The first man says to the second:
"Ever thought about who made all this?"
The second man says, "No."
"Well I happen to know Him."
"That so?"
"He spoke to me personally, in fact, not two hours before you got here."

The second man counts the stars.

"Well, do you want to hear what he said?" asks the first man.
"Do you want to tell me?"
"Of course. Do you not think it important, perhaps, beneficial?
The first man sweats as the second examines a blade of grass.

"Well, alright, I'll tell you anyway (cocky bastard)."

"That's all of it?"
"Are you satisfied?"
The second man skips a stone, and then another.
"You were searching for something; have you found it?"
"Found what? I saw God!"
"And he found it for you?"
"He told me how it all came to be, why we breathe."
"You believed him?"
"Of course!"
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You seem to have a knack for writing dialogue but I found the theme rather boring and juvenile. The writing is beyond the subject matter for sure so I'd like to see something like this applied to a more sophisticated topic.


"Art is always and everywhere the secret confession, and at the same time the immortal movement of its time."

I'd like you to elaborate on what you mean by "juvenile" if you don't mind. To me farts and war are juvenile. The second man is juvenile in his own way (so is the first), but I don't consider the subject matter juvenile so much as basic.

I find the basics fascinating.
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Last edited by rebelmidget at May 16, 2011,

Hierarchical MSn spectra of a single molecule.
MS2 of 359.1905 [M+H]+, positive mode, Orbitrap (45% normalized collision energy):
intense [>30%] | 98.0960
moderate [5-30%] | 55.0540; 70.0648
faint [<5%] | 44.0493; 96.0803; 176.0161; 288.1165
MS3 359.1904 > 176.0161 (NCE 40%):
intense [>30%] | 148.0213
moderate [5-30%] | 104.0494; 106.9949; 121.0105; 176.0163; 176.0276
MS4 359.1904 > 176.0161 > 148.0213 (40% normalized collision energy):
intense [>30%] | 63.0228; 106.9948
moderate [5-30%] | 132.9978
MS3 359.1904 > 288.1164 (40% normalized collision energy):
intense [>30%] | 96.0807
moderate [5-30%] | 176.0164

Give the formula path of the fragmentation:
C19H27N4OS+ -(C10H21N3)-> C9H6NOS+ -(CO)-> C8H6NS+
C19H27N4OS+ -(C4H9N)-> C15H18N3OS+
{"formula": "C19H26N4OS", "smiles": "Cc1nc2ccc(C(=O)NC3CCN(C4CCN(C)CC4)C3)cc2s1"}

Basic is actually a much better word and I apologize if I came off as rude by using "juvenile". I just feel like such a blunt commentary on God's existence is a relatively immature subject matter for a piece of this style. Had you made this theme a little subtler, it would have seemed more sophisticated but in the context of a very direct dialogue piece, I'd recommend choosing a more interesting theme or changing the style of the piece. This is not to say the writing is poor, though. It most certainly wasn't.

"Art is always and everywhere the secret confession, and at the same time the immortal movement of its time."

Thanks for the clarification. I see this piece as more of a scene depicting the points of view of both parties. The theist seeing God as reason enough, and the skeptic asking questions, entirely unaroused by the thought. To me that is what causes the divide. Those who feel "God" and those who don't. Christians don't defend the dogma or the church so much as they defend their faith in something beyond comprehension or logic. I want it to be clear that though the skeptic gets the last word, I as a writer do not take a side.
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